Anticipatory Grief: A Guide to Impending Loss
Anticipatory Grief: A Guide to Impending LossAnticipatory Grief: A Guide to Impending LossAnticipatory Grief: A Guide to Impending LossAnticipatory Grief: A Guide to Impending Loss

Anticipatory Grief: A Guide to Impending Loss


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SKU: 9

Product Description

One of the myths about grief— perhaps the most pervasive myth—is that grief only follows a death. A reality that is rarely talked about, except among researchers and clinicians, is that grief can begin long before death arrives. It can start as soon as we become aware that death is a likelihood. Once death is on the horizon, even as a possibility, it is natural that we begin to grieve.

The goal of this booklet is to offer you a jumping-off point by outlining the concepts that we, the authors, feel are the most important for you to know as you navigate the complex and overwhelming world of caregiving and anticipatory grief.

Topics covered in, Anticipatory Grief, include…

  • General truths about grief
  • Understanding anticipatory grief
  • Grieving during a loved one’s illness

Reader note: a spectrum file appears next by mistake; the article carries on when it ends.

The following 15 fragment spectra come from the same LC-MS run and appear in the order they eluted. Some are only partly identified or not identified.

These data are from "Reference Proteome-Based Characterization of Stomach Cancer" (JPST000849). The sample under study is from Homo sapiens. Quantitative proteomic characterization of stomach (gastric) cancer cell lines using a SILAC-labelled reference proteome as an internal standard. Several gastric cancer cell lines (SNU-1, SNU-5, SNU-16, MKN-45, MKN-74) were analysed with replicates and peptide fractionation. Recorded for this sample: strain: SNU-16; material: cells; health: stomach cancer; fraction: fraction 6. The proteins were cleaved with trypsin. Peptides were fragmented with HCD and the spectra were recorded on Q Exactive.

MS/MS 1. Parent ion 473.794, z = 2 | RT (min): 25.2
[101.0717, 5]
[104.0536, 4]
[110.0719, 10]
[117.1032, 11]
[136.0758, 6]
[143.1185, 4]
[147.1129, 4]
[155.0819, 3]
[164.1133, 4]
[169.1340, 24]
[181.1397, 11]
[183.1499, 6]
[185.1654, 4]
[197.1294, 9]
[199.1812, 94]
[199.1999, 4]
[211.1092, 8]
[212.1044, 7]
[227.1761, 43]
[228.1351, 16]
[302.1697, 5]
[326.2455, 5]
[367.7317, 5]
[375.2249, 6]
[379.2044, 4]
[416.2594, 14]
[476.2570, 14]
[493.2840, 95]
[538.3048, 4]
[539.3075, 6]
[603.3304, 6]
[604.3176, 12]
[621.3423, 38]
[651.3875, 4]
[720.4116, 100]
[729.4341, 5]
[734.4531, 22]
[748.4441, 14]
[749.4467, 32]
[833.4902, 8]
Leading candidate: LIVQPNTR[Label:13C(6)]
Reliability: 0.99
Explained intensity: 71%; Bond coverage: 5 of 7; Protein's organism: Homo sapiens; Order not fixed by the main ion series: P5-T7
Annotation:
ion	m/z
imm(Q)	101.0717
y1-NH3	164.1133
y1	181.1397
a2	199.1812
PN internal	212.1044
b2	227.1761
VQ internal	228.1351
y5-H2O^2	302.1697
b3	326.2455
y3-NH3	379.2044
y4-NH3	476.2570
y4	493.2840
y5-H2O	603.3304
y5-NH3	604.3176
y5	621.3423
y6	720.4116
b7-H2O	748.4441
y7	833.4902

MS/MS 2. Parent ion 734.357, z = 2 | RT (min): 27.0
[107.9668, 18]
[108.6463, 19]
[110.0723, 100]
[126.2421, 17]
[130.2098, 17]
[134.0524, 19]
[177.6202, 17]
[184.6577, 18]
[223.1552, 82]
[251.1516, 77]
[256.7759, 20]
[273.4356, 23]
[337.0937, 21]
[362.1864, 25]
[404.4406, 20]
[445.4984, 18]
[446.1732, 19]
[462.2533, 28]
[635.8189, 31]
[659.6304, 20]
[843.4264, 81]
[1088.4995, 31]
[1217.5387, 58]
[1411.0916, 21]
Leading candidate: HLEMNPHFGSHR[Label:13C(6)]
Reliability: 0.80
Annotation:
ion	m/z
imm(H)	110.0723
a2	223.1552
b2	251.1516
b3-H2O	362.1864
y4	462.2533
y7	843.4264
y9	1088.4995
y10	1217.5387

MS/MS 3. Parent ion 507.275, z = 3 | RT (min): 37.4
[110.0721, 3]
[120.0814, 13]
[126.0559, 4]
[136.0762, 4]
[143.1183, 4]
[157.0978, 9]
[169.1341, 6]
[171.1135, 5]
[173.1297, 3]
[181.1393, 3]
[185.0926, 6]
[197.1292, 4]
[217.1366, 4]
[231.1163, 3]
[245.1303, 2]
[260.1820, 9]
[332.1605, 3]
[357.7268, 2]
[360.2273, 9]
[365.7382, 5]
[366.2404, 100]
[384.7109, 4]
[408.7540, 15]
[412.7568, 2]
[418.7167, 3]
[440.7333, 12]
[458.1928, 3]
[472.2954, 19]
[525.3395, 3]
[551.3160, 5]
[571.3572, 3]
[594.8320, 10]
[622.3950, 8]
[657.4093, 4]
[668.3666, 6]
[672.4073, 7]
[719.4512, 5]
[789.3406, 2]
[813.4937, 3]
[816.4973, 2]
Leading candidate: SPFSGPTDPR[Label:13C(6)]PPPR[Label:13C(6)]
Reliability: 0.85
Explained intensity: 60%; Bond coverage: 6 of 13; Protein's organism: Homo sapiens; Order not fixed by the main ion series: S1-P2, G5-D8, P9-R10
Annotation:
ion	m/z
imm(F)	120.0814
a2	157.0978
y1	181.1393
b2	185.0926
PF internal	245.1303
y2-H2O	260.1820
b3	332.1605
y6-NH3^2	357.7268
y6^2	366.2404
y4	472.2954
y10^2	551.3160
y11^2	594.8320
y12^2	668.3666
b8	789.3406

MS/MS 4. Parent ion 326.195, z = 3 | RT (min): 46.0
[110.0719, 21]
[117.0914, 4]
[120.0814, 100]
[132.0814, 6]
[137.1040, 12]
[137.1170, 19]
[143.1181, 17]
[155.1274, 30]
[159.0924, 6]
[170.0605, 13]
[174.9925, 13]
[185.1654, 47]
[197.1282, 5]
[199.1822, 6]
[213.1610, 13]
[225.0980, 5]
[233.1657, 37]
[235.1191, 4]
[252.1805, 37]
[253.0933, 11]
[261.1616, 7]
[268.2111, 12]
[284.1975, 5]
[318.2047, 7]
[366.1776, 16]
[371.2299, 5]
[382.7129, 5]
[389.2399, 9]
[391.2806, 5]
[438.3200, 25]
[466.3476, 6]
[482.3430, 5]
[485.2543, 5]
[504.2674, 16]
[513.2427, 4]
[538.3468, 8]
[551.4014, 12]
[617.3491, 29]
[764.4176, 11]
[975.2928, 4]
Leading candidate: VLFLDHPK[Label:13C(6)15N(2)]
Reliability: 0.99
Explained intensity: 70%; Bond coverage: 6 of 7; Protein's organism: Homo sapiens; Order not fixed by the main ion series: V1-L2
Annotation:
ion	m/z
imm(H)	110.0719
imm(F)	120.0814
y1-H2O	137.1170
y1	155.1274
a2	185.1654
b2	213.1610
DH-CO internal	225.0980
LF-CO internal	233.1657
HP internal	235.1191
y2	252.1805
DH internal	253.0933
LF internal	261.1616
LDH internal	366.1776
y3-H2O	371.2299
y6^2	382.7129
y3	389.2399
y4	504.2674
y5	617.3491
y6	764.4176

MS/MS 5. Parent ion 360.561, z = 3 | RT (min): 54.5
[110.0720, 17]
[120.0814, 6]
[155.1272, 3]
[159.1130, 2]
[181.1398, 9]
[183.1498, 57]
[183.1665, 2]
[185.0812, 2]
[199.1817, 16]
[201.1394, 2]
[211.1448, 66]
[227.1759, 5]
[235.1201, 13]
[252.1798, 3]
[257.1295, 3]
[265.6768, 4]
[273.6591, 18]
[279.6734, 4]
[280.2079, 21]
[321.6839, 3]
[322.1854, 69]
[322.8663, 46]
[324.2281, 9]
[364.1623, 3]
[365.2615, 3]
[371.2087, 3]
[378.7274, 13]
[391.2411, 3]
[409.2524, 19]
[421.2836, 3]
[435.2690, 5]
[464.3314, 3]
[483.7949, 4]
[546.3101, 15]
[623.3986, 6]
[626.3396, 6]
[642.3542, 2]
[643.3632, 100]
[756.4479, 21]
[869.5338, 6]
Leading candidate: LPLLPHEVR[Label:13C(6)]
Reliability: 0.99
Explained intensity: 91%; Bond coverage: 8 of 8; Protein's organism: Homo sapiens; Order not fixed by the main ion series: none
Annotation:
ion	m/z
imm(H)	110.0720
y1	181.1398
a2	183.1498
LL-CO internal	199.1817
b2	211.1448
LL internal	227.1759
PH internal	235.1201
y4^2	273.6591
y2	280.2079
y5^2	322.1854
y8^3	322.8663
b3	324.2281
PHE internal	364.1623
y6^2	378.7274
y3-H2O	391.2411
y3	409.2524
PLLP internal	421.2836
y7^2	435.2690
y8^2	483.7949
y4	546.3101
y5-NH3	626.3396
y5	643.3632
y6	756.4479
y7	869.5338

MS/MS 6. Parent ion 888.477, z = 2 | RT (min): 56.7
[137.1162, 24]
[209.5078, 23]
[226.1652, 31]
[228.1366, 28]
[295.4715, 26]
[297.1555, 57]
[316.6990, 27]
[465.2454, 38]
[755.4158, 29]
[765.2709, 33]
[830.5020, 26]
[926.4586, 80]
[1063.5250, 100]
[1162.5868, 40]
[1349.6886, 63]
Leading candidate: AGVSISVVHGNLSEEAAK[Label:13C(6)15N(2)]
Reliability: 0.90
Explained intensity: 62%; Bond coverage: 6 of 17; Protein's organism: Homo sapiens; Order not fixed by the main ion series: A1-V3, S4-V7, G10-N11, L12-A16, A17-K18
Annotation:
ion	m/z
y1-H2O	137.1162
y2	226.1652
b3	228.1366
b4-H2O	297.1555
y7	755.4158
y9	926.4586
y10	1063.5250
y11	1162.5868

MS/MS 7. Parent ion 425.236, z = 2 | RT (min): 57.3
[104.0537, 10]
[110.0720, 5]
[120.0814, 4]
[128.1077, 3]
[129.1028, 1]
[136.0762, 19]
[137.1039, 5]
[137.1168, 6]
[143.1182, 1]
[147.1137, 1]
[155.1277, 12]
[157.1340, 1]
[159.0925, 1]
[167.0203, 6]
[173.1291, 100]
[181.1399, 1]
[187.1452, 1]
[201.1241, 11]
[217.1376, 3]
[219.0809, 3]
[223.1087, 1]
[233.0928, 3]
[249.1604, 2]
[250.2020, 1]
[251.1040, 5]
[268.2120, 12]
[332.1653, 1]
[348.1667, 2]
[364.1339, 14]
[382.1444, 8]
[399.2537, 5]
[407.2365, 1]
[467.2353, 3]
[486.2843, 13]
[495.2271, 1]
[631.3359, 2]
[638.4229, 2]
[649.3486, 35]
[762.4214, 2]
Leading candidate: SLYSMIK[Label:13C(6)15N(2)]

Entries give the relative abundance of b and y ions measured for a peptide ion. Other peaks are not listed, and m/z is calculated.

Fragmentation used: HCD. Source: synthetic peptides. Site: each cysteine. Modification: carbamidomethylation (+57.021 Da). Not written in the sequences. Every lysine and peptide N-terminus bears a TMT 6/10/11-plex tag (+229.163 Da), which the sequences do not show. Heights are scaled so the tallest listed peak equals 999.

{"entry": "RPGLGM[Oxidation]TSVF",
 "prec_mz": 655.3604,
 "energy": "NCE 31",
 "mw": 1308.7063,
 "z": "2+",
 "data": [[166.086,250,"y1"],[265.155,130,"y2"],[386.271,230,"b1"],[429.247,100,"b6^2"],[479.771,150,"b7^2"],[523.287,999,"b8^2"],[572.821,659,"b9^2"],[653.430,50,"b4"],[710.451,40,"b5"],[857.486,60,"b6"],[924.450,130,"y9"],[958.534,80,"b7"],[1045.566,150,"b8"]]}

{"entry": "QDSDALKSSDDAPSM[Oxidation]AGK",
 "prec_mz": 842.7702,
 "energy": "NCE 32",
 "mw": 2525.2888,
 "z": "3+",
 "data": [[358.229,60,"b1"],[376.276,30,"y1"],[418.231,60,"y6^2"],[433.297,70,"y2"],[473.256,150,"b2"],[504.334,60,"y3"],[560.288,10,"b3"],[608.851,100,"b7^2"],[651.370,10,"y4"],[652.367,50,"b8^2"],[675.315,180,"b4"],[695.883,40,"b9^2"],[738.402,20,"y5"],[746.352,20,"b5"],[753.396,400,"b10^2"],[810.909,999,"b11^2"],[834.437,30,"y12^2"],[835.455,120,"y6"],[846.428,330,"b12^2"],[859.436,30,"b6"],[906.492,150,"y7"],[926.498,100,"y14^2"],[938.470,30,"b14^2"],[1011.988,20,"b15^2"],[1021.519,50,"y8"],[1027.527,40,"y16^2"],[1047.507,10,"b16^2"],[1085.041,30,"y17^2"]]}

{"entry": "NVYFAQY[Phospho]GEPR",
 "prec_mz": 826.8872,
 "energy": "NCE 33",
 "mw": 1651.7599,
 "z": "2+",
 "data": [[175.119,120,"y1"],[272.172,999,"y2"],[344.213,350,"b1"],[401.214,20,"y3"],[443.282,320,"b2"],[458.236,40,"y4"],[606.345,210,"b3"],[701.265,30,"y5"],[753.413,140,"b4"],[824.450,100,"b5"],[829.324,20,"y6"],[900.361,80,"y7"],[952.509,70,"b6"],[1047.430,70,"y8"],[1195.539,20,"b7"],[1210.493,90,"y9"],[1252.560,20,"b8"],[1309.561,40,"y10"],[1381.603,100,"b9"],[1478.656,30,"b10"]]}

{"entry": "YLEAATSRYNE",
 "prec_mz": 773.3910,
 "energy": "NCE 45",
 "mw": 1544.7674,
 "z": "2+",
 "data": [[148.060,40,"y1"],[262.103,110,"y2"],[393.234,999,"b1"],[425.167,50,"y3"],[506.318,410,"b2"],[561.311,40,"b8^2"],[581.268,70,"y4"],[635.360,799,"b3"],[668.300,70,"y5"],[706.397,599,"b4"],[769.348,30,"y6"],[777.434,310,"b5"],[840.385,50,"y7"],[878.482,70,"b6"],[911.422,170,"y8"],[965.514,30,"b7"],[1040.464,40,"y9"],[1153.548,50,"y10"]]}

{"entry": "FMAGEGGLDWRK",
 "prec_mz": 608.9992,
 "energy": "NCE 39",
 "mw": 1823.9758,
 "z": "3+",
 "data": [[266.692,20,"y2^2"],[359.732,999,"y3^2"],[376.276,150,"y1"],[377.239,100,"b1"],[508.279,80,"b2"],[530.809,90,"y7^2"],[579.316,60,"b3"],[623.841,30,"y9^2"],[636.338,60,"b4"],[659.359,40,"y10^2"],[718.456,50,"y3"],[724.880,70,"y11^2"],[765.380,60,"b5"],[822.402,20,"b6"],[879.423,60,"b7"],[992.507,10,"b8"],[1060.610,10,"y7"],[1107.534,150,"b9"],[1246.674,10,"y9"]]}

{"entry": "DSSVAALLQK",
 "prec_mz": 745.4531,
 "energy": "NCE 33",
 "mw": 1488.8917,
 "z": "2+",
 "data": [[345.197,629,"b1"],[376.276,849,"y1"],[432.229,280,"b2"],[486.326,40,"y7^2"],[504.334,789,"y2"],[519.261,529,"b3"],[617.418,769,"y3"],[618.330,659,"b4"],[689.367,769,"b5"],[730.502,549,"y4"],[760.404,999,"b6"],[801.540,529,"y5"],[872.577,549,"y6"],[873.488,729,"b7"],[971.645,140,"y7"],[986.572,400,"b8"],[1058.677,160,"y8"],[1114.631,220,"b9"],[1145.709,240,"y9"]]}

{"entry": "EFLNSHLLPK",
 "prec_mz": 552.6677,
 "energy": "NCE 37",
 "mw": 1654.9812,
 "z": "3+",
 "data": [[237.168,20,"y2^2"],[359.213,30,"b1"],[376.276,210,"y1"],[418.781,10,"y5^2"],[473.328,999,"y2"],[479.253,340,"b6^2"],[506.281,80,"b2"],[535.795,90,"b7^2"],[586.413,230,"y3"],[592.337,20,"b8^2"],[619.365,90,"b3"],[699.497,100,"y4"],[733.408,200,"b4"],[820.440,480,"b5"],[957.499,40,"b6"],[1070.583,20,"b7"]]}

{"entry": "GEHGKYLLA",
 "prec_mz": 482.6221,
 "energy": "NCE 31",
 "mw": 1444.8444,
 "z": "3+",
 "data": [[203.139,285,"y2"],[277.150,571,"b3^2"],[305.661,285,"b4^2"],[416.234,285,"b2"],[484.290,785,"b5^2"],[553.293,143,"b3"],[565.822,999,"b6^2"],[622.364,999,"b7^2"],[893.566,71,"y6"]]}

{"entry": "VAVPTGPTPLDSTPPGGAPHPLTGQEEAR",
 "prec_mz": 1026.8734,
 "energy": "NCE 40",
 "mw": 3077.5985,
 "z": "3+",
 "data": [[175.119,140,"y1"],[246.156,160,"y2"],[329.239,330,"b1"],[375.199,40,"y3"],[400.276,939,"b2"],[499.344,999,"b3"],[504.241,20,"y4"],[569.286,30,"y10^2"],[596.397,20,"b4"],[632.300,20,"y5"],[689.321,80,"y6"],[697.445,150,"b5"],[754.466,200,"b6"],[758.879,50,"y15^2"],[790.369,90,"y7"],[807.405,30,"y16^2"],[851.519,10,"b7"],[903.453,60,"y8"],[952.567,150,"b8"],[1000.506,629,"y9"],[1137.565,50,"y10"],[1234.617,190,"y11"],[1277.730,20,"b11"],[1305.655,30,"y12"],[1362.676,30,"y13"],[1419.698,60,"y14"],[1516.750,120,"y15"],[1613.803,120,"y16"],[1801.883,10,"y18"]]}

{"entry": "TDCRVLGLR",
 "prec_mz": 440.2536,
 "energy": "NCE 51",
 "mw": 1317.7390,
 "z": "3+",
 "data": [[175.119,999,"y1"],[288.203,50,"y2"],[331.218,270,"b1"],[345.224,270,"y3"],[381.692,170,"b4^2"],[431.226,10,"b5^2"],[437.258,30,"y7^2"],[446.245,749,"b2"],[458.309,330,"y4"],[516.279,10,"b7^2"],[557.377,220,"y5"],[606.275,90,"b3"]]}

• Caregiver burnout
  • Coping during a loved one’s illness
  • Coping after a death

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  1. :

    Just realised how much I have underestimated how much this kind of grief has an effect on me.

  2. :

    My husband of 47 years passed away after an 18 month battle with Mesothelioma. To watch him go through this was heartbreaking.

    I think I grieved from the day he was given his prognosis. I tried to stay positive for him but spent many nights getting up and cry and gaze at the computer for what seemed like hours while he was sleeping.
    We had a fabulous marriage and were just 4 years into our retirement, it seemed so unfair.

    Since his death in January I have coped better than I expected and I am sleeping better, eating okay and doing what I need to do . Of course I miss him terribly and have a weep in the evening at times but I am coping, I can laugh with my family when we reminisce

    Some have told me that I will probably crash and grieve “properly”. This makes me question myself as to whether I am “normal” and also frightens me as I don’t want to go backwards.

    I have been told by a grief counsellor that there is no right or wrong way to grieve and this article has reinforced it for me.

    it gives me hope that it is possible to carry on getting stronger and let my children see I am doing okay and we can do what their Dad would want “remember him with a smile”.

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